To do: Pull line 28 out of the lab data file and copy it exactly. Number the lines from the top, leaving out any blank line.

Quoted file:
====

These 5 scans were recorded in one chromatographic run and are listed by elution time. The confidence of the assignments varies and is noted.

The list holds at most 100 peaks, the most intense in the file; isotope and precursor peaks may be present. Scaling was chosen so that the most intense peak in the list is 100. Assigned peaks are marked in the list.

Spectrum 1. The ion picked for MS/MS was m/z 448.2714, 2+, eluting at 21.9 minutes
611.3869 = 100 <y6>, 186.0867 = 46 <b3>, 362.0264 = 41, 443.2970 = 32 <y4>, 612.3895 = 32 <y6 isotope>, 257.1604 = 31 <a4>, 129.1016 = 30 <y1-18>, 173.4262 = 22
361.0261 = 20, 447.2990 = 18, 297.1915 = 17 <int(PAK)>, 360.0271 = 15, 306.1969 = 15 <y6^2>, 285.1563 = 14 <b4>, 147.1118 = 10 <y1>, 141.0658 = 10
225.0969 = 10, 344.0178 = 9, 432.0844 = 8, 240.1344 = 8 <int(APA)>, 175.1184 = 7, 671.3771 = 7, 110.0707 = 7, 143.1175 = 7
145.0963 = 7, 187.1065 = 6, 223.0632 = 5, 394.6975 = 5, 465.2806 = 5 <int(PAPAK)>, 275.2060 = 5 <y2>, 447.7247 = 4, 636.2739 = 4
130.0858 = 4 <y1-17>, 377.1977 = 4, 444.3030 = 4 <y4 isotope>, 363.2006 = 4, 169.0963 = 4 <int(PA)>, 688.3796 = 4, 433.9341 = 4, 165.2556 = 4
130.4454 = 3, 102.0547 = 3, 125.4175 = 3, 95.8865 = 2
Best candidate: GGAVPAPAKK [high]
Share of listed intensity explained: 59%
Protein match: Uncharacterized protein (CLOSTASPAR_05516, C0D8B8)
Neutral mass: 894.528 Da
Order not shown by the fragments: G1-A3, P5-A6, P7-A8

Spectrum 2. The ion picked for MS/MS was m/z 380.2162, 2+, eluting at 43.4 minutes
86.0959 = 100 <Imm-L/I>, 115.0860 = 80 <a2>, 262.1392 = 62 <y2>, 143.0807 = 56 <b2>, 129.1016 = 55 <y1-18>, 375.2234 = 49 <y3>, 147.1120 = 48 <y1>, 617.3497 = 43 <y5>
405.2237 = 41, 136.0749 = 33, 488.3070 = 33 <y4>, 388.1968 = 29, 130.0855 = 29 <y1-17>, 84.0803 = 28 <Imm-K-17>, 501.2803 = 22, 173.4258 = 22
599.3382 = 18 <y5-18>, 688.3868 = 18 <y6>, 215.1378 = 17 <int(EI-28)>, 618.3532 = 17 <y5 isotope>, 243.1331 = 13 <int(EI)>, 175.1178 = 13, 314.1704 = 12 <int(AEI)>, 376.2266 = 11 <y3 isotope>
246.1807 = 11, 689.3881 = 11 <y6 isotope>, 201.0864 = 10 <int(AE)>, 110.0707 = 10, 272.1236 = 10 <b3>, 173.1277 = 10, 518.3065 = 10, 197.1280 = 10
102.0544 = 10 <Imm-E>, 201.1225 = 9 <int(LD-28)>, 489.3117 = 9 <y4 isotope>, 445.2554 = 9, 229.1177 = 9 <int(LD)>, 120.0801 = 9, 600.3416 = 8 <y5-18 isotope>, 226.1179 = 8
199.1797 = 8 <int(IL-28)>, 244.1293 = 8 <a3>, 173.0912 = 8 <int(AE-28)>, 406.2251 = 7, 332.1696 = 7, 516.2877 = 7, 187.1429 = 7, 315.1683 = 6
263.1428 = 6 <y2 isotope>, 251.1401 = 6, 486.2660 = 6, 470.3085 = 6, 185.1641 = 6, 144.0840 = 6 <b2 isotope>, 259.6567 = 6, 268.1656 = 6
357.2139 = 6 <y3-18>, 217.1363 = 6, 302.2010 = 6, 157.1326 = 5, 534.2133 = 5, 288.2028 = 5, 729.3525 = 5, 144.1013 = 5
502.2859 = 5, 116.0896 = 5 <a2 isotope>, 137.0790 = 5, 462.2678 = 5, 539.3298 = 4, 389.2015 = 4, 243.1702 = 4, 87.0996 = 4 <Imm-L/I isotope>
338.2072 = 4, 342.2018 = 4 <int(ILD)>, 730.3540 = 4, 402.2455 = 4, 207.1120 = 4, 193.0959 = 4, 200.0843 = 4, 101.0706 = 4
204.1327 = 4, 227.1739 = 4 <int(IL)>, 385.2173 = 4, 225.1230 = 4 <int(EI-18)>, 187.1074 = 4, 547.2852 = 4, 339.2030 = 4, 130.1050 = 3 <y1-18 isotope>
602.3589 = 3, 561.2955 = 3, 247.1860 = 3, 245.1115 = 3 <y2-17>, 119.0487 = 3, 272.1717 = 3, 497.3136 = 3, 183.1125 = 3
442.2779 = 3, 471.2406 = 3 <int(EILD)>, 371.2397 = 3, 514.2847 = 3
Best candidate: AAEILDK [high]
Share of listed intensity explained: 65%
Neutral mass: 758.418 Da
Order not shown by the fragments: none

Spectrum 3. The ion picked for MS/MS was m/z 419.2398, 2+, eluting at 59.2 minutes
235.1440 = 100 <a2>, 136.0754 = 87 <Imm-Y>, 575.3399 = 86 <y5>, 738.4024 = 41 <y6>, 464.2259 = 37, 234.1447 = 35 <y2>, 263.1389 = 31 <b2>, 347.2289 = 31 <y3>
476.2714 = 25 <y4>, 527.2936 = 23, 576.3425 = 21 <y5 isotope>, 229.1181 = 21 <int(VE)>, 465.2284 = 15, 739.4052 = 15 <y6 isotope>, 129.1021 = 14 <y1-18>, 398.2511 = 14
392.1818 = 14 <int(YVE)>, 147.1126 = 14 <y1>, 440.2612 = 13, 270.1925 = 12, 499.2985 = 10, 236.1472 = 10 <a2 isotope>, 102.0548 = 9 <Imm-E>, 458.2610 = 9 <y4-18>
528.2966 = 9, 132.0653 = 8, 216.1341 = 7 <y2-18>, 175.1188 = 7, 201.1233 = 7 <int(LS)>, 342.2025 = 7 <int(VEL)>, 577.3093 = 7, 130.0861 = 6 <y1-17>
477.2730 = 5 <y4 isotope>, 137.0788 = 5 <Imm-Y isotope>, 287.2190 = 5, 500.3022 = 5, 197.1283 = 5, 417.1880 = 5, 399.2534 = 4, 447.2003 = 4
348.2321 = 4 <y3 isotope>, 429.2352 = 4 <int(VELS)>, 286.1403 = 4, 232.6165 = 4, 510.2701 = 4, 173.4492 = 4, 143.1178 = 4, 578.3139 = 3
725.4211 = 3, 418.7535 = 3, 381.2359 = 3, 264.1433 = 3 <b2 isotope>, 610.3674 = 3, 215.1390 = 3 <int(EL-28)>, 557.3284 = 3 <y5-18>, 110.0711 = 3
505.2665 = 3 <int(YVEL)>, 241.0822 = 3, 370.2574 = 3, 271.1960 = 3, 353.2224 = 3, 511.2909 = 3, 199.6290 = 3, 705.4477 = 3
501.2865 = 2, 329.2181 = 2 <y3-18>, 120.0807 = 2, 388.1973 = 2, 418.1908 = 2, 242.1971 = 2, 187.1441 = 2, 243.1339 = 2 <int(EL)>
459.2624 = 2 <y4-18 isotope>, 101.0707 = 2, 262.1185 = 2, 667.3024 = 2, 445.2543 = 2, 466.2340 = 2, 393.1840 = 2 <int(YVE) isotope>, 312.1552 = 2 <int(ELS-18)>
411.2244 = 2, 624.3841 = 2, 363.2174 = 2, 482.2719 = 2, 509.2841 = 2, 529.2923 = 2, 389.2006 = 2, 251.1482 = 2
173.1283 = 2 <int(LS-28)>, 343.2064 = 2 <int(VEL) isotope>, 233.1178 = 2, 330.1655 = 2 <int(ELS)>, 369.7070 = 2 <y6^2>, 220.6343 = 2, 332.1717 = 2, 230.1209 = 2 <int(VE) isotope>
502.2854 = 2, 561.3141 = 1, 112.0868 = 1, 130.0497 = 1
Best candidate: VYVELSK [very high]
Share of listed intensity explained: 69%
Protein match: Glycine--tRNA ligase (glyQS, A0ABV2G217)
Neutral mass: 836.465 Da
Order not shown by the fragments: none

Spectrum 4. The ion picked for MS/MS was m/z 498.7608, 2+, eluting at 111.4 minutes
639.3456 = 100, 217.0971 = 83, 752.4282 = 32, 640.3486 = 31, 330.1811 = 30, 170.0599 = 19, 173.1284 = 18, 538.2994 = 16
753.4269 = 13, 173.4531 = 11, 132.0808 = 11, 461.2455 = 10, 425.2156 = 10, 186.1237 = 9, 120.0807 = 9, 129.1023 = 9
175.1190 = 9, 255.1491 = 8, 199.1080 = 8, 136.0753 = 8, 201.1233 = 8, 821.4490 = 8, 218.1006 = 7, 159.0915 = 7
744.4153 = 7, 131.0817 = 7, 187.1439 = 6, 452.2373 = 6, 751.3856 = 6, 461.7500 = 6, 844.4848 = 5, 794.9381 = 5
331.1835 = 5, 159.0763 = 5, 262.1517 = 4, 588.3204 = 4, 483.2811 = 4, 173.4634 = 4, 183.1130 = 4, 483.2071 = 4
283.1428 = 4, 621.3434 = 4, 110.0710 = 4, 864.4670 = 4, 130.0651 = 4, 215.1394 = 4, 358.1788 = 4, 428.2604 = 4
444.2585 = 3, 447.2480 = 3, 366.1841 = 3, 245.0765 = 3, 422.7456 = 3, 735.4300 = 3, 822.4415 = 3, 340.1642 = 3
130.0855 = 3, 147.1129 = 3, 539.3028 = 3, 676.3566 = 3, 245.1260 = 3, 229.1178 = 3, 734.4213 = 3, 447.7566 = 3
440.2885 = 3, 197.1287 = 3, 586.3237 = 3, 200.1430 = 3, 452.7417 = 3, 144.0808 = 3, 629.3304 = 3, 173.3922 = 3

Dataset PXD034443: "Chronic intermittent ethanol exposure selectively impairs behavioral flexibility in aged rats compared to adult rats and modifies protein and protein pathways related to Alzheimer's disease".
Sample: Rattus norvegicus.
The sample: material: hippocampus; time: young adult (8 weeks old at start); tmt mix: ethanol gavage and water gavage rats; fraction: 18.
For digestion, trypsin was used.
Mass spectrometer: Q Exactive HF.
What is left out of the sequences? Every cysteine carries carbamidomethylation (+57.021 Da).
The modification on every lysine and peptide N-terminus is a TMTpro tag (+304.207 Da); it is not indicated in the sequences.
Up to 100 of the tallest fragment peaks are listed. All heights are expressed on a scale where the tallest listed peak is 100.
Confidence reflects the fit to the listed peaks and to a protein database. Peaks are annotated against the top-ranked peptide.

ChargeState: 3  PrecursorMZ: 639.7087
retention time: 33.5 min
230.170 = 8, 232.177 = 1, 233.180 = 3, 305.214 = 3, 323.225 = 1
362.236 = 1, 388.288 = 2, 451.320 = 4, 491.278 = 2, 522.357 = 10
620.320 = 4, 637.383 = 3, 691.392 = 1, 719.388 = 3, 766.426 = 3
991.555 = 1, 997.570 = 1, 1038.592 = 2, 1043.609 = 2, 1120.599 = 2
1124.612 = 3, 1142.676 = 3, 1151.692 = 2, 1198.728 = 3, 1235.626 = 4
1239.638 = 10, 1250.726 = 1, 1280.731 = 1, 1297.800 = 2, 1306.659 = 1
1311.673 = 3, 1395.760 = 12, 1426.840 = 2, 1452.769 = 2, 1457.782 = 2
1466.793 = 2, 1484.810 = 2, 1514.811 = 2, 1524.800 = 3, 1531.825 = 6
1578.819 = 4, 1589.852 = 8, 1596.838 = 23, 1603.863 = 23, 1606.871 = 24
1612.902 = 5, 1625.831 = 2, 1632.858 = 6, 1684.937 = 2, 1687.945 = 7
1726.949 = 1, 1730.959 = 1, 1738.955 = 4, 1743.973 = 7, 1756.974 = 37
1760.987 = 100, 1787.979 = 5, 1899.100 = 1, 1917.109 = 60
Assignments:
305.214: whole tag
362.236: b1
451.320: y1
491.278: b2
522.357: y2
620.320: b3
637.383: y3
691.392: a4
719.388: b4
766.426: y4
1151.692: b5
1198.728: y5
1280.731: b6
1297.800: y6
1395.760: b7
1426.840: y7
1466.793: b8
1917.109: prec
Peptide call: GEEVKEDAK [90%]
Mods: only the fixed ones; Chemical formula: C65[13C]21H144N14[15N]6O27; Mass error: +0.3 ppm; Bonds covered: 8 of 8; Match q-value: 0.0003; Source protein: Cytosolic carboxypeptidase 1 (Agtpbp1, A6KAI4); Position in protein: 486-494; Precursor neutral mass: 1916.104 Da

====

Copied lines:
442.2779 = 3, 471.2406 = 3 <int(EILD)>, 371.2397 = 3, 514.2847 = 3